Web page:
By the time you’re in your late 50’s, the mortgage is paid off, you will likely be sitting on good capital gains. On top of that you’ll have an asset that’s spinning off extra cash flow month after month.
I can’t tell you how many folks in my generation wish they had a few assets like that right now…
More recently, a good friend emailed me saying he was considering buying a lake house. What did I think?
Usually when I get an email like that, the alarm bells start ringing. My default response is to fire back an email that includes something along the lines of what I wrote above.
But this time I said, “Go for it!”
Well, my buddy has worked hard and enjoyed success in his profession. He’s invested wisely and – critically – he owns a few investment properties already (one of which he asked my advice on a few years ago).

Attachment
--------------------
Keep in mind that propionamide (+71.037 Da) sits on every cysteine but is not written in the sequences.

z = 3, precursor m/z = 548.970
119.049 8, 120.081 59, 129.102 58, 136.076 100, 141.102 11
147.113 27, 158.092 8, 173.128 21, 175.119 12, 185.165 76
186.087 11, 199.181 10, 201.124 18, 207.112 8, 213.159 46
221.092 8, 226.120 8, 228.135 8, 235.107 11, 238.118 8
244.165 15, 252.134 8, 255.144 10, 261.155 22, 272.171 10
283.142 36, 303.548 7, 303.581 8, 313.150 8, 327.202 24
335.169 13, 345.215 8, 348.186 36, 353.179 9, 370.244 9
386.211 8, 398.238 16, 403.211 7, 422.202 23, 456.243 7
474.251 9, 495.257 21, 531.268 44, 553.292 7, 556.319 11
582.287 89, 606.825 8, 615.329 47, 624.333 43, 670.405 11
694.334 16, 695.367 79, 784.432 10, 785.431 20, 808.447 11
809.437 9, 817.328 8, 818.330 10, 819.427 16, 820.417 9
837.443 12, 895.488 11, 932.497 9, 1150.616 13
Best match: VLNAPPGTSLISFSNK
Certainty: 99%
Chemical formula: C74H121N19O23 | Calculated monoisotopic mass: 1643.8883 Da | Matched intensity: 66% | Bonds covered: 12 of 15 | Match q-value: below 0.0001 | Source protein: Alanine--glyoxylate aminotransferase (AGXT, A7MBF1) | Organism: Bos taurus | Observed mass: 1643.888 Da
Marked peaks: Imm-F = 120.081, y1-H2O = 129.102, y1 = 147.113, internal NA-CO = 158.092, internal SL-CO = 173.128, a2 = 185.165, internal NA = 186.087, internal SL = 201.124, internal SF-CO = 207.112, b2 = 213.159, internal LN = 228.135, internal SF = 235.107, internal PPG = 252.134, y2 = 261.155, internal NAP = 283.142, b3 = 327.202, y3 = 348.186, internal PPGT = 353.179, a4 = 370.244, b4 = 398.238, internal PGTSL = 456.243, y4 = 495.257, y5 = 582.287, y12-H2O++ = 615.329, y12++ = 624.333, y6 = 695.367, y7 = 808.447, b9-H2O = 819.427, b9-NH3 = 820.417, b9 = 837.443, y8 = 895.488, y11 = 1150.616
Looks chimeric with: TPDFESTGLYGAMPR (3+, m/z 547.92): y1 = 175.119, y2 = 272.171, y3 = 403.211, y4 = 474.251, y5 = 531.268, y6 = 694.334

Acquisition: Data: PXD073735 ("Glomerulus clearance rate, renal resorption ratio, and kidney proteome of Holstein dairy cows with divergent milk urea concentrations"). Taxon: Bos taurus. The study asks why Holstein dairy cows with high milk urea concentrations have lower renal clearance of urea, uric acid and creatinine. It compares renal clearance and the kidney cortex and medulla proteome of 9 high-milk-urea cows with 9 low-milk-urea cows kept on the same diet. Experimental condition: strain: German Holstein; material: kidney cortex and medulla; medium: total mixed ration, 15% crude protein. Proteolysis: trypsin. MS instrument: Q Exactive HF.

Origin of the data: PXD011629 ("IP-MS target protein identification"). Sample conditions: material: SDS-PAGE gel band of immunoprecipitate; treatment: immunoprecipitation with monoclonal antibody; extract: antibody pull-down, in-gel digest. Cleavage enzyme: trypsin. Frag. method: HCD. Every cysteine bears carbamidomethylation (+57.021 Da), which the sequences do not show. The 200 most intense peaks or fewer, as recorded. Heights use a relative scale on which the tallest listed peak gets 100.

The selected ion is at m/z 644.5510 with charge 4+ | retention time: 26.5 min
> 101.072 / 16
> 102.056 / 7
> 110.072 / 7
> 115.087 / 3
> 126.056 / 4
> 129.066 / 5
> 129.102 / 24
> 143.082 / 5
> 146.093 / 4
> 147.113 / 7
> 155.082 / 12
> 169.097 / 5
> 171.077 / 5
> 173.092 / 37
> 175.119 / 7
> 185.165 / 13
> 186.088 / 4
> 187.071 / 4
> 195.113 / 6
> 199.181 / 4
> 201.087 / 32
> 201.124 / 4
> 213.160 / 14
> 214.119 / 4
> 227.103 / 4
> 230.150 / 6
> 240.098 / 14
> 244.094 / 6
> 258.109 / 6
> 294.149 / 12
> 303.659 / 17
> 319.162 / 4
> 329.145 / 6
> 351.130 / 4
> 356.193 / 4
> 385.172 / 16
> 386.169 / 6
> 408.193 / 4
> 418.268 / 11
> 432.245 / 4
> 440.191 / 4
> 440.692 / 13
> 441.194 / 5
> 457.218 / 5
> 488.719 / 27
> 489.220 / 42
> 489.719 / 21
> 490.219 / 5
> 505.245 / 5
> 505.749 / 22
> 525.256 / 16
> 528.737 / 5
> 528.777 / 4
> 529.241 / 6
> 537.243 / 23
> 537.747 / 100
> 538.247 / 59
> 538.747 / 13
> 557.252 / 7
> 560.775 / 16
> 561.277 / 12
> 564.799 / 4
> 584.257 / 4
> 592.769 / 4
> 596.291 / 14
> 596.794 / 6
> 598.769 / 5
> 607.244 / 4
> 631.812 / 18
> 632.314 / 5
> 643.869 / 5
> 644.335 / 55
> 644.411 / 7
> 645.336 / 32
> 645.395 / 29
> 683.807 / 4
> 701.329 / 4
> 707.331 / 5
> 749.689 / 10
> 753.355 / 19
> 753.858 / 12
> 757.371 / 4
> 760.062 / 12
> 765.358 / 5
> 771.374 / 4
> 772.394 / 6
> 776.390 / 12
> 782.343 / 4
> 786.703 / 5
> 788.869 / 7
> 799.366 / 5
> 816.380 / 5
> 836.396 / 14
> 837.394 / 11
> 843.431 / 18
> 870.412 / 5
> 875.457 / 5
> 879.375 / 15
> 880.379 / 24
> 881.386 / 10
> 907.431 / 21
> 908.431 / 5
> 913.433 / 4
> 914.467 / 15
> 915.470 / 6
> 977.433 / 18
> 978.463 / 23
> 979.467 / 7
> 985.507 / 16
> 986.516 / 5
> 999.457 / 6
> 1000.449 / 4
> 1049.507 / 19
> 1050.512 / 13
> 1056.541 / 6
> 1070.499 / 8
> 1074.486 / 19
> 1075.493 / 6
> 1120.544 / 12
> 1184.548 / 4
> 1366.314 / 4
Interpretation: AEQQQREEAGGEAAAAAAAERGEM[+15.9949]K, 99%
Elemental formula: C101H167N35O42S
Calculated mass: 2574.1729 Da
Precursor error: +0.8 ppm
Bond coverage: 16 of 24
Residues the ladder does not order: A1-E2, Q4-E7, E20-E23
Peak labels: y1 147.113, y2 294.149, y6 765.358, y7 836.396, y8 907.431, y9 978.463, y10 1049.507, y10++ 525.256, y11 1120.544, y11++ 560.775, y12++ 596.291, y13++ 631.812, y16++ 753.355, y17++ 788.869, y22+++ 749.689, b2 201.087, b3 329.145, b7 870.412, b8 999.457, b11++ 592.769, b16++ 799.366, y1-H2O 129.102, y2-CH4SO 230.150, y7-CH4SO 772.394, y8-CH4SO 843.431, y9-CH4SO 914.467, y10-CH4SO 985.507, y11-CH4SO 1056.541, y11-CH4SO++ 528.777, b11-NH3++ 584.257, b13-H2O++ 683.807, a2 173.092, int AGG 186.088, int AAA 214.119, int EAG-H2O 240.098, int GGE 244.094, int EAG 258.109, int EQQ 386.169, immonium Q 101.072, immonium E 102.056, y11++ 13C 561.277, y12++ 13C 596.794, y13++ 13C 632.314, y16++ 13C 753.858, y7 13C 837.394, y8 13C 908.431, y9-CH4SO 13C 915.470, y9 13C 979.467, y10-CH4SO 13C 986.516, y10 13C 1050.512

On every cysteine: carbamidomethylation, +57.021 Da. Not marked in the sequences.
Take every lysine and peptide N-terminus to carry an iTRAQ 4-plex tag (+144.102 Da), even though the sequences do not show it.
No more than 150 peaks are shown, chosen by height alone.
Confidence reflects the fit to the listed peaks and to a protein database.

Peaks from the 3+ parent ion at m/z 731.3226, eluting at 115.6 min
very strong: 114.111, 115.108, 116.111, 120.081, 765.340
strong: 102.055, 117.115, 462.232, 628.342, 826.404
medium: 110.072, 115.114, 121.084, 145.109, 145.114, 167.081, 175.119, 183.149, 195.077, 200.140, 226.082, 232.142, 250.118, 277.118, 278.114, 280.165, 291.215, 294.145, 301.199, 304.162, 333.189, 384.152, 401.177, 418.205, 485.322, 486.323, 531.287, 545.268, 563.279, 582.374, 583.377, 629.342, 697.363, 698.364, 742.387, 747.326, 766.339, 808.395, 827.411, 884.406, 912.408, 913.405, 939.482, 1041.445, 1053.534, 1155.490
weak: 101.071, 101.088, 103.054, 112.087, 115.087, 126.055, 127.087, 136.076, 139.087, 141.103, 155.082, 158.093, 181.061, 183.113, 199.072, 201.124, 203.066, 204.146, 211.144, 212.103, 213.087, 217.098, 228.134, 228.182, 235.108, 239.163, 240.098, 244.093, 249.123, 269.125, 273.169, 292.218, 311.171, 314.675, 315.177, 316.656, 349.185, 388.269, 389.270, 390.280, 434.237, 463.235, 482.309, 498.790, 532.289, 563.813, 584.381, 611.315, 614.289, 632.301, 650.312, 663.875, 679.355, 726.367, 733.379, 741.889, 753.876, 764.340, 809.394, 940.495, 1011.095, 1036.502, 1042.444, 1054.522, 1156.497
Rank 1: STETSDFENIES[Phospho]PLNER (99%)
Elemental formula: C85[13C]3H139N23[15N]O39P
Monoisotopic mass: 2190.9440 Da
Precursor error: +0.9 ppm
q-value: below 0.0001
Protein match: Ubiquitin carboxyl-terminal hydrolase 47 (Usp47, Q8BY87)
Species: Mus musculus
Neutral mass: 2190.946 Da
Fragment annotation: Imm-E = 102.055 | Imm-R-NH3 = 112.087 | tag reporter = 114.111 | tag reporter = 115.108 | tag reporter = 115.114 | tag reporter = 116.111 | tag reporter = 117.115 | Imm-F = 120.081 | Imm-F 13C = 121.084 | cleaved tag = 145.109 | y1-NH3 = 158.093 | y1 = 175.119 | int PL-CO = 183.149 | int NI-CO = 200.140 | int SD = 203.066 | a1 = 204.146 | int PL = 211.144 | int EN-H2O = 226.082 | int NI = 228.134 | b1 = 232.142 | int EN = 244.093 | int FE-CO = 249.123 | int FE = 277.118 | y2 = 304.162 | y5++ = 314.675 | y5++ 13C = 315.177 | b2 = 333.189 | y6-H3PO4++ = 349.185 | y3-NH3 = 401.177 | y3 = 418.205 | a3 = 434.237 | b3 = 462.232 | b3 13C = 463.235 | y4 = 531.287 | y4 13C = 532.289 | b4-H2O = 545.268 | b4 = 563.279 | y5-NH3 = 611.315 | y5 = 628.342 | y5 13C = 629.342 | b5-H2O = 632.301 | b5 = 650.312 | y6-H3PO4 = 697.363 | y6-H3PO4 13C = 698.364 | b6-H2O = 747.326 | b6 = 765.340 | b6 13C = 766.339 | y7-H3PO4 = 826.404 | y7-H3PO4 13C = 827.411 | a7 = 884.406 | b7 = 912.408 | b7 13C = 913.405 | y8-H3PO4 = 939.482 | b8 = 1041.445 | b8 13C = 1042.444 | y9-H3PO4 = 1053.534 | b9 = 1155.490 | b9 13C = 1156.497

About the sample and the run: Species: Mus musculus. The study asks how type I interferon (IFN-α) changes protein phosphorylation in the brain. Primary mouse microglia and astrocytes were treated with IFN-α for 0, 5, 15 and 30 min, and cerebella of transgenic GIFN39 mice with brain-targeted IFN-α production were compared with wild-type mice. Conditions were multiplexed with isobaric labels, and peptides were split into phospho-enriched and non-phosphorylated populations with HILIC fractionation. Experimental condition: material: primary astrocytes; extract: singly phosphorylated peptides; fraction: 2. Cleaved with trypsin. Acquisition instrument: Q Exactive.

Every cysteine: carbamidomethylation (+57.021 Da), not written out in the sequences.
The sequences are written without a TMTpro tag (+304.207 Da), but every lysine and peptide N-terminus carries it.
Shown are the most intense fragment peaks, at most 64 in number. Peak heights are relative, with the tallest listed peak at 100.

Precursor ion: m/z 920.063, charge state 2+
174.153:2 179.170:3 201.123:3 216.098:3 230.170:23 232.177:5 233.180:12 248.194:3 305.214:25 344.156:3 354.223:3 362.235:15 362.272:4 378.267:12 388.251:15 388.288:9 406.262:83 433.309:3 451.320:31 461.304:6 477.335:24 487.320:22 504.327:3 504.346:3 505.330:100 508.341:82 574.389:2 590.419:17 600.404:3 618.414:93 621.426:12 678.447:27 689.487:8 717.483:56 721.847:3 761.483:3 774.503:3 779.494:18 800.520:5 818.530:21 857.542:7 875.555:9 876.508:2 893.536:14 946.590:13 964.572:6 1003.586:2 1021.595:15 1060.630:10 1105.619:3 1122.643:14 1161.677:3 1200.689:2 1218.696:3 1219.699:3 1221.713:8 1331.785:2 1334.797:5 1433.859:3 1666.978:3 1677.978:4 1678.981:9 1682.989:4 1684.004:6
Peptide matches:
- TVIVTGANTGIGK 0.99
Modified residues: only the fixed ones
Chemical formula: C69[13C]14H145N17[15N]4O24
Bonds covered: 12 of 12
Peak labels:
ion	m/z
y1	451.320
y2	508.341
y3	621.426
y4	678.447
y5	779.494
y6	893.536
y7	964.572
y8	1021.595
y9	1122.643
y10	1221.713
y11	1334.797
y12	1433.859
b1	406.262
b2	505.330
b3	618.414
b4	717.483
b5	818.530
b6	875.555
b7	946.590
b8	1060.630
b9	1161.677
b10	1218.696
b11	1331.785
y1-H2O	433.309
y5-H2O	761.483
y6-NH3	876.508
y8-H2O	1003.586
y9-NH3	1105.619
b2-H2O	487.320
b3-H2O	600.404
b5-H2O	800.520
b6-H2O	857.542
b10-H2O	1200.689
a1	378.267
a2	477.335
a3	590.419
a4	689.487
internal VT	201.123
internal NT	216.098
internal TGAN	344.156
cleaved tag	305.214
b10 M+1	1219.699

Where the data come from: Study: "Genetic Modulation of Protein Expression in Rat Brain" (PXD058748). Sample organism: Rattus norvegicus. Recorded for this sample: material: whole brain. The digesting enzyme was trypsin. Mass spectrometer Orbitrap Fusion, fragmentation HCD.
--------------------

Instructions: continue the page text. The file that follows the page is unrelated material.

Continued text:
He’s not one of the “younger readers” I refer to above who should be focused on building a core asset base rather than splurging on this kind of vacation home.
Nor is he particularly old. But he’s just a guy who made a good decision and bought investment real estate when he was younger. Because of that now he has the luxury of being able to even consider a decision like this, with the kind of financial independence that we all aspire to.
My friend is the perfect example of what happens when you make those tougher decisions earlier on in life. Because recreational real estate is always tempting, no matter your age!
And maybe when you’re in your thirties or early forties, and if you have a little money in your pocket, the idea of that lake house or chalet in the mountains is tantalisingly seductive. But that’s when the tough decision counts.
Do some people make money on recreational real estate? Of course. But in my many, many years in real estate I’ve found that to be the exception, not the rule.
Don’t confuse recreational real estate with an investment. It’s a consumption item, a dream to indulge in for you and your family.
And don’t assume this is something you can easily sell if the need arises.
Article by Stansberry Churchouse